Traffic Density Mapping Service (TDMS)
The use of Traffic Density Maps (TDM) is a simple and effective way to show vessel movement patterns. The TDM contribute to a better understanding of maritime traffic and help to answer important questions, such as where the main shipping lanes are, by whom are they used and which ship types are navigating per each route. The TDM are produced by compiling ship’s positioning data and can highlight the presence of congested areas. The TDM can be used for different purposes including risk assessments and traffic planning.
Traffic Density Mapping Service
Following the HLSG 2 (Brussels, 20 June 2017), EMSA developed the Traffic Density Mapping (TDM) service using AIS data (both terrestrial and satellite) based on the methodology agreed at the HLSG 3 (Brussels, 28 February 2018).
There is no international standard definition or method to create TDM. Most methodologies are based on grid-based approaches, whereby the area to be monitored is divided into cells to create a spatial grid. The methodology approved by the HLSG for traffic density plotting is based on calculating of the number of routes recorded for a specific ship within a specific cell of the grid during a specified time period.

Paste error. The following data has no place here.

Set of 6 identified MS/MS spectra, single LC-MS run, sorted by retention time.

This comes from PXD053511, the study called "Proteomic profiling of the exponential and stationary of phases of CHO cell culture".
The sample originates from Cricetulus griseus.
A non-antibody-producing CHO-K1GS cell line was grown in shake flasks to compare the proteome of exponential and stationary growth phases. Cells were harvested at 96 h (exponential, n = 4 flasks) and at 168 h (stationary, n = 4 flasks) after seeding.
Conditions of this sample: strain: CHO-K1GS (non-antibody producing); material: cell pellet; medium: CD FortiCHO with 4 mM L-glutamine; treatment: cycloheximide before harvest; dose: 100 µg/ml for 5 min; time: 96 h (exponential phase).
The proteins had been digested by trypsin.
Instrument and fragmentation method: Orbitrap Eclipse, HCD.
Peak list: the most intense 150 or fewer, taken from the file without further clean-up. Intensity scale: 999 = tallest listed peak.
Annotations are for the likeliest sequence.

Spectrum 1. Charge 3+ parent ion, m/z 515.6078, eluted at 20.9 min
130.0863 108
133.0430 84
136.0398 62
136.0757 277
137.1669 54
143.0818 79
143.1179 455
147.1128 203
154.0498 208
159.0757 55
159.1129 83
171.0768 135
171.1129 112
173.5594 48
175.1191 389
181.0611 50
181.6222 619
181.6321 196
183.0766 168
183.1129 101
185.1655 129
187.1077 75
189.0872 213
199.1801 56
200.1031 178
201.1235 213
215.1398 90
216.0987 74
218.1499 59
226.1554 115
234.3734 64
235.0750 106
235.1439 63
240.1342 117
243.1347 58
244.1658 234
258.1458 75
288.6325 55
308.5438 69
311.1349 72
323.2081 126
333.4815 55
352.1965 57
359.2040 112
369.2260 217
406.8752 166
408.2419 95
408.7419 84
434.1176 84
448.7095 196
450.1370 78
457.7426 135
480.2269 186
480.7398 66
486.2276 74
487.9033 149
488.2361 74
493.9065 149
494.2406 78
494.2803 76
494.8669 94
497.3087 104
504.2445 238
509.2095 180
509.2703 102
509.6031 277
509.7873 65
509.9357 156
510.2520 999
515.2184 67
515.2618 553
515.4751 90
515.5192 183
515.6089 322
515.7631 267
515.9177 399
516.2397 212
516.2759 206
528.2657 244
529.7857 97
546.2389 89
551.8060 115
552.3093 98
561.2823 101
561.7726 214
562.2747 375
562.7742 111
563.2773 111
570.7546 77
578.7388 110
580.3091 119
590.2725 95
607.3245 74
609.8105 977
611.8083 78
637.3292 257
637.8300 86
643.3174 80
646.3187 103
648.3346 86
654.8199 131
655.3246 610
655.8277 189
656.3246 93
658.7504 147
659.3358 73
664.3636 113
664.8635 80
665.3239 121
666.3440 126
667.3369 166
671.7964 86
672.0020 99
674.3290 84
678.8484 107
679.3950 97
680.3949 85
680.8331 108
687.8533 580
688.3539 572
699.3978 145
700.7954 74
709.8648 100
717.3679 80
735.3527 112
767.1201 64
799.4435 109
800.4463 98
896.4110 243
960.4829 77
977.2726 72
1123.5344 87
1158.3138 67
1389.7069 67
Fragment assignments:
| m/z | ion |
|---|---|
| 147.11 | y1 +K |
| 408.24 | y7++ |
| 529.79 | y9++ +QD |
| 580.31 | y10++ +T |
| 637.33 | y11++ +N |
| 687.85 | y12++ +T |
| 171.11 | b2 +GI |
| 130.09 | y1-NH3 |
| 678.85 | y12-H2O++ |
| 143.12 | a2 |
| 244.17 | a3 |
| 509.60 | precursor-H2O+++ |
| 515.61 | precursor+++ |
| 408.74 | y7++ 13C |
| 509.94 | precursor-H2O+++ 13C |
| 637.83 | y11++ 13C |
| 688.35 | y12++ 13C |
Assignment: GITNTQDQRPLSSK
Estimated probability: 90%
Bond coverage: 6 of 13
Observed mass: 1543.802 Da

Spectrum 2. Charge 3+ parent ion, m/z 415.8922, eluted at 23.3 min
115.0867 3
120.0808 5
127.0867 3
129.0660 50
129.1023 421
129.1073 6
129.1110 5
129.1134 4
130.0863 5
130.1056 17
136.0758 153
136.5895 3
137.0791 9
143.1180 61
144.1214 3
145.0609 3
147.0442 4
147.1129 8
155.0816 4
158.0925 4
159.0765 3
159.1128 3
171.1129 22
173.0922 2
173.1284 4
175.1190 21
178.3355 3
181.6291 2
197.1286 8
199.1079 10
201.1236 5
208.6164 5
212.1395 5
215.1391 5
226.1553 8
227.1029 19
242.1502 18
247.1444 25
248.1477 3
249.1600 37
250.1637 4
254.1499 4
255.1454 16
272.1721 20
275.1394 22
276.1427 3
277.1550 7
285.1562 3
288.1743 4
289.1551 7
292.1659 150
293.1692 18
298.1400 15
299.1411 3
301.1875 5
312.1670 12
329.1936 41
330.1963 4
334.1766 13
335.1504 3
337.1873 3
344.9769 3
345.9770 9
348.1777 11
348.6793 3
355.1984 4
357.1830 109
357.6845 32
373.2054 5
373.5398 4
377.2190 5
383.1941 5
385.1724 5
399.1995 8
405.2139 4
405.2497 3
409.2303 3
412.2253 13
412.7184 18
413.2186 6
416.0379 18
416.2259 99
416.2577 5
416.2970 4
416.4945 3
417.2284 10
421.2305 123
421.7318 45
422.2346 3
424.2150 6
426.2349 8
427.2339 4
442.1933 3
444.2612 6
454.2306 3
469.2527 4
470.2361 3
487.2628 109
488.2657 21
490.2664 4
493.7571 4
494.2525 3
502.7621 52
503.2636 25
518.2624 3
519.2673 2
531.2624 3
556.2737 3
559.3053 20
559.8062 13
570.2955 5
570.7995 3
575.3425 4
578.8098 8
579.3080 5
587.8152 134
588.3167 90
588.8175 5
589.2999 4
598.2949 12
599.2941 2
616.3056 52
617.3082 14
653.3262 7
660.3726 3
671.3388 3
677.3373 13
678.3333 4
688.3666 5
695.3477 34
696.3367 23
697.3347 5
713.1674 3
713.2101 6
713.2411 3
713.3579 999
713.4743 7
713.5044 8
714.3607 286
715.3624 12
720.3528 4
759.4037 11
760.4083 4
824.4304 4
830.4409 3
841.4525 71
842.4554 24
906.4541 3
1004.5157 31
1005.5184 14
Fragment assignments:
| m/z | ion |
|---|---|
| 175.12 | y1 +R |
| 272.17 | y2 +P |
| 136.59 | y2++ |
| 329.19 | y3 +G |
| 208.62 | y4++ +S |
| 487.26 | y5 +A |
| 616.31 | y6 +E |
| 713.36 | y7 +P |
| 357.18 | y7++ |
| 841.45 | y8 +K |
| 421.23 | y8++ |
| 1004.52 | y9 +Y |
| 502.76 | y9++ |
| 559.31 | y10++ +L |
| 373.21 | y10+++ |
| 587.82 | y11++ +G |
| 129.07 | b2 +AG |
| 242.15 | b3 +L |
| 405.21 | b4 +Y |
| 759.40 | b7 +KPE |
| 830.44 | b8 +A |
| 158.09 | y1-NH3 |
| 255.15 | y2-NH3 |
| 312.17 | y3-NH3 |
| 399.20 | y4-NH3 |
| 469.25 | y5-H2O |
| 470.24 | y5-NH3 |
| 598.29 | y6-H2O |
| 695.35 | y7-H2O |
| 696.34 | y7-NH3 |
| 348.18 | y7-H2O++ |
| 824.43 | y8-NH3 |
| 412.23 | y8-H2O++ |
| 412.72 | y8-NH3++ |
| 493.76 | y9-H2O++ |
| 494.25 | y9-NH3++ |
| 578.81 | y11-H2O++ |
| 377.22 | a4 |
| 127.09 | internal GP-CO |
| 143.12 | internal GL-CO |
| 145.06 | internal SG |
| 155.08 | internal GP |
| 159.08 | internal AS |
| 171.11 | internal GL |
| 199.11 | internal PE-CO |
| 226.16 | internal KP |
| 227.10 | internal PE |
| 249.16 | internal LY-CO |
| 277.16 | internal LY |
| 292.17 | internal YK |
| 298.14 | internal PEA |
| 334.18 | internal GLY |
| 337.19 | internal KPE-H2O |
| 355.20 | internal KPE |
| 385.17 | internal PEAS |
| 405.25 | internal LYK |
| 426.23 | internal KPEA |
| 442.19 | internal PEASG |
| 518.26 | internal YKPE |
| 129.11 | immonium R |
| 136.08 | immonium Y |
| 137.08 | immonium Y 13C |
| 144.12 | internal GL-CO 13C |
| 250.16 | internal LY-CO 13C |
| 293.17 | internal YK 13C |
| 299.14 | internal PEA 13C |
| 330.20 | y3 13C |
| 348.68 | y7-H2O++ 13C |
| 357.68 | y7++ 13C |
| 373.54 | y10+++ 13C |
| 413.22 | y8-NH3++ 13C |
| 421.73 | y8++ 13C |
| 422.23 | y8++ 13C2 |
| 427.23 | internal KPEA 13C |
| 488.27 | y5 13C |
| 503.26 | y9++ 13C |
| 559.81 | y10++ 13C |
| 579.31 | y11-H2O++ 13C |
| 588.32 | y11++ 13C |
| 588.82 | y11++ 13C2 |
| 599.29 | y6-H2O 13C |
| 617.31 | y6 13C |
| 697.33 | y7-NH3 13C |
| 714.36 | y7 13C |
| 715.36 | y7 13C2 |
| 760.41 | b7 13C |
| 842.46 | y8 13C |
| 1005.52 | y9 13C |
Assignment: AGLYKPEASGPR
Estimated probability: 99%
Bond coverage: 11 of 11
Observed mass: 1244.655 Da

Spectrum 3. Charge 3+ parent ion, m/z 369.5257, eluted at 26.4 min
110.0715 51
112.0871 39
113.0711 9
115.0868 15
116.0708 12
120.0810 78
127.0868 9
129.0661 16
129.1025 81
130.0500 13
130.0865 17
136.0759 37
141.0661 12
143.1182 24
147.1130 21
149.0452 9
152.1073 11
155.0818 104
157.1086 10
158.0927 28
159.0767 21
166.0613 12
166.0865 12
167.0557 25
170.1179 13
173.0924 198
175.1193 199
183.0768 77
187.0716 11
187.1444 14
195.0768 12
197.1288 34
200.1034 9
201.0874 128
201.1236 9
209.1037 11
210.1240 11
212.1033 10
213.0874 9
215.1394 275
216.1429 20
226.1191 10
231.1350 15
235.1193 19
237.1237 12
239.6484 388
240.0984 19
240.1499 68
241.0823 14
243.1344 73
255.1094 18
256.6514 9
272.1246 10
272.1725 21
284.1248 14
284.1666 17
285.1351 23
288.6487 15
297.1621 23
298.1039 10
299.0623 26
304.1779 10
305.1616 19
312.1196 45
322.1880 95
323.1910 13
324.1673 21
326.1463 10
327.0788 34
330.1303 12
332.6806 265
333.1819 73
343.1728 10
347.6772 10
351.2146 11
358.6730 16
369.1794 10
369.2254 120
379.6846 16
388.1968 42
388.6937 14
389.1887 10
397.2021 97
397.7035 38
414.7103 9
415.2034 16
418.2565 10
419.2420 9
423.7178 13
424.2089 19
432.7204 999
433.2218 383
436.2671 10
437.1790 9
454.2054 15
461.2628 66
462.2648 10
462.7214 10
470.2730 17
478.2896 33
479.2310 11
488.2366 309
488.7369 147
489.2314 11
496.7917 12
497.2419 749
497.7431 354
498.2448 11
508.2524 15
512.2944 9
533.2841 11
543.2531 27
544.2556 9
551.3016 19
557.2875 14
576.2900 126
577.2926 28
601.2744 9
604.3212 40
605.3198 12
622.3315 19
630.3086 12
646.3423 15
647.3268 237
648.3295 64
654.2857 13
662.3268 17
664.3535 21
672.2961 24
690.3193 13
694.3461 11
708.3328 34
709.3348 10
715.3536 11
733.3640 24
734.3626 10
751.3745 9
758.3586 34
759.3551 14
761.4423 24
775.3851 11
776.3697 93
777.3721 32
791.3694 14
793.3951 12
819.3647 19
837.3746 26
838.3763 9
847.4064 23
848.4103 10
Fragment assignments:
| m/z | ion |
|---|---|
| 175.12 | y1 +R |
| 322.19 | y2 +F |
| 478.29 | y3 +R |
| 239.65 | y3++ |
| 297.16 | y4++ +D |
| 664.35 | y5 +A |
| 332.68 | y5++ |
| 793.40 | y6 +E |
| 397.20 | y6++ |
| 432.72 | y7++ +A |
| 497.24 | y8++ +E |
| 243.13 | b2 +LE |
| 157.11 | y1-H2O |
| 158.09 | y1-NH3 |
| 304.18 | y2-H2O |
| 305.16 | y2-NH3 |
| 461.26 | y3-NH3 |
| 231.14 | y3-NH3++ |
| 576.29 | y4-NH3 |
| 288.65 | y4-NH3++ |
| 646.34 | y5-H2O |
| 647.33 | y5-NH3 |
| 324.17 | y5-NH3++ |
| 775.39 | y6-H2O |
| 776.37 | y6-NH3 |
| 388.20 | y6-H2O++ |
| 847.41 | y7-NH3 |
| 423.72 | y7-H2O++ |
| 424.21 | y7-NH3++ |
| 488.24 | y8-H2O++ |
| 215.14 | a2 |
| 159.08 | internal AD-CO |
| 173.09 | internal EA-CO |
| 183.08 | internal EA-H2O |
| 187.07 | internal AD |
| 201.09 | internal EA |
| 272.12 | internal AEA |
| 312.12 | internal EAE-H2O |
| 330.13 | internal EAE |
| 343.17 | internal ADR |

For the purposes of the TDM service, EMSA developed a tool that automatically generates vessel density maps using ship positioning data collected from Terrestrial AIS and Satellite AIS data sources, as well as the existing maritime infrastructure and application environment of the SafeSeaNet Ecosystem Graphical Interface (SEG).
Currently, the TDM service is provided for five ship type ranges (“Cargo”, “Tanker”, “Passenger”, “Fishing”, “All Other” and “All traffic”) and predefined areas (North Sea/Atlantic, Atlantic, Baltic Sea, Black Sea and Mediterranean Sea, as well as the area of “All Europe”). The service allows users to visualise the overall ship traffic density within the selected area during predefined periods (e.g. one month, quarterly or annually) by using data of the previous month as well as historical data.
An example of a TDM from the Baltic Sea area is presented below.
The service is developed gradually, considering the possibilities offered by the technology and the user requirements. Based on the feedback received form the users, the service may be enhanced to offer more functionalities.